"The technology allowed us to collect more than 15,000 real-time data points in seven days. The real-time data monitoring has made our water, sanitation and hygiene projects easier to manage and more effective", Karmath Subedi of Nepal WASH Alliance
To ensure effective targeting of the poverty alleviation programmes (or for that matter of any development programmes) towards the intended beneficiaries there needs to be accurate, timely and disaggregated data, not only on who the poor are but also where they live, in what numbers and in what circumstances. Recognising that the targeting of programmes aimed at improving lives need to be based on evidence, the Government of Nepal has been taking steps to improve the evidence base on Nepal’s poor.
"If data isn't FROM all of us, then it isn't FOR all of us. So data can't work for all of us". This powerful message from data2x sums up the growing belief that citizen-generated data (CGD) can play a vital role in 'leaving no one behind' and 'creating a world that counts' as we proceed with the Sustainable Development Goals (SDGs) 2030.
A year and a half after the April 25th earthquake in Nepal, $5.2 billion1 of international and domestic assistance has been pledged, committed, disbursed or spent by a myriad of sources to provide immediate lifesaving assistance, long term rehabilitation, reconstruction, restoration of livelihoods, cash-assistance and much more to the people and communities that were affected.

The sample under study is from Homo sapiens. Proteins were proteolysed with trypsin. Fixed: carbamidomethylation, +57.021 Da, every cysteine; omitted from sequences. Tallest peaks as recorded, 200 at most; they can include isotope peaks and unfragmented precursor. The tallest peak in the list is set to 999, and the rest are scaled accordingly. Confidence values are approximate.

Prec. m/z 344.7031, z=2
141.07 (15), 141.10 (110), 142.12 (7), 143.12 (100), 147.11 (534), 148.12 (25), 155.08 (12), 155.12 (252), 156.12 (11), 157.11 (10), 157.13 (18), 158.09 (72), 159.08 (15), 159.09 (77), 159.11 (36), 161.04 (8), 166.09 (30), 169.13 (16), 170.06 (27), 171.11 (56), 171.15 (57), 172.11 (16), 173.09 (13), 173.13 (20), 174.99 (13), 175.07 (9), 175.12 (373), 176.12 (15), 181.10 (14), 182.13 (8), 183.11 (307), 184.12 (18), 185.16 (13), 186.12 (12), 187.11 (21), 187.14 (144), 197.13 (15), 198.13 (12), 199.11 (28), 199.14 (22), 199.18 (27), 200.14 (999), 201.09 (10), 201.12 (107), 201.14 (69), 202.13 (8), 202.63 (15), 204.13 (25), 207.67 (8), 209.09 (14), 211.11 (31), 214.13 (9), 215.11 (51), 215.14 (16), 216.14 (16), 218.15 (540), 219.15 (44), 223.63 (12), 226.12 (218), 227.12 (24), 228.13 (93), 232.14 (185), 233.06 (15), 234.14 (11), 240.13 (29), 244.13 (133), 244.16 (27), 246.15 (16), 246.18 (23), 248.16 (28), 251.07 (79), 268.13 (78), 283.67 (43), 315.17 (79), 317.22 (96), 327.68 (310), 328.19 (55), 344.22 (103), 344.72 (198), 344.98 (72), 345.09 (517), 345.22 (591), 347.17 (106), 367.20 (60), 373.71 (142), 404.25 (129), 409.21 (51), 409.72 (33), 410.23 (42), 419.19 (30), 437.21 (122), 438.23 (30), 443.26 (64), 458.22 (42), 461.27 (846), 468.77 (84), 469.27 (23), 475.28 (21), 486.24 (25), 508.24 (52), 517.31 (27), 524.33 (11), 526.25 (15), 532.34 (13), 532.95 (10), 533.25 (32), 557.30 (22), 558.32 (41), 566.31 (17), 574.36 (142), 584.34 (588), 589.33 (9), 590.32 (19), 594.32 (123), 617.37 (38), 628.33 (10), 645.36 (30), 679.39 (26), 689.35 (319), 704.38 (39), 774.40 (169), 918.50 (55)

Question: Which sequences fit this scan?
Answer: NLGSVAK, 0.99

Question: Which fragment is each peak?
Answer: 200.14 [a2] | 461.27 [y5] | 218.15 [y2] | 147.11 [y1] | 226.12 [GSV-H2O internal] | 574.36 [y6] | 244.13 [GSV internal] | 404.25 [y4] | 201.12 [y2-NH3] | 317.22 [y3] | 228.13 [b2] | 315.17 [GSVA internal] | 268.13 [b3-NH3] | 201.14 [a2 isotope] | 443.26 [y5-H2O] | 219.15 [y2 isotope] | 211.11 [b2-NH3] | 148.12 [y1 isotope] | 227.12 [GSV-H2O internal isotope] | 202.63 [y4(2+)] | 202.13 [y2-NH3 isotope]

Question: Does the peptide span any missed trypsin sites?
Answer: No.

This blog was first published in Development Initiatives Data Blog.
Last week we shared some recommendations from the civil society on improving sharing of government data in Nepal. We are pleased to annouce the second in our series of blogs about government data sharing which includes the views of those inside government.
Recommendations from those inside government
By Joshua Leslie
This blog was first published in Development Initiatives' Data Blog.
For the first time ever, sharing open government data could be a possibility in Nepal. In this two-part blog, Open Nepal’s Pavitra Rana and Joshua Leslie outline the key opinions voiced – from both inside and outside the country’s government – about the potential for change.
This post is from guest blogger, Sarah Meikle, and was originally published on datadrivenaid.org. As a consultant, Sarah works with development organizations to improve their Monitoring & Evaluation and data collection systems. She is a firm believer in open data and promotes civic engagement with open data as a way of bringing about change.
“Digital technologies have spread rapidly in much of the world. Digital dividends—the broader development benefits from using these technologies—have lagged behind. In many instances digital technologies have boosted growth, expanded opportunities, and improved service delivery. Yet their aggregate impact has fallen short and is unevenly distributed. For digital technologies to benefit everyone everywhere requires closing the remaining digital divide.” - The World Development Report 2016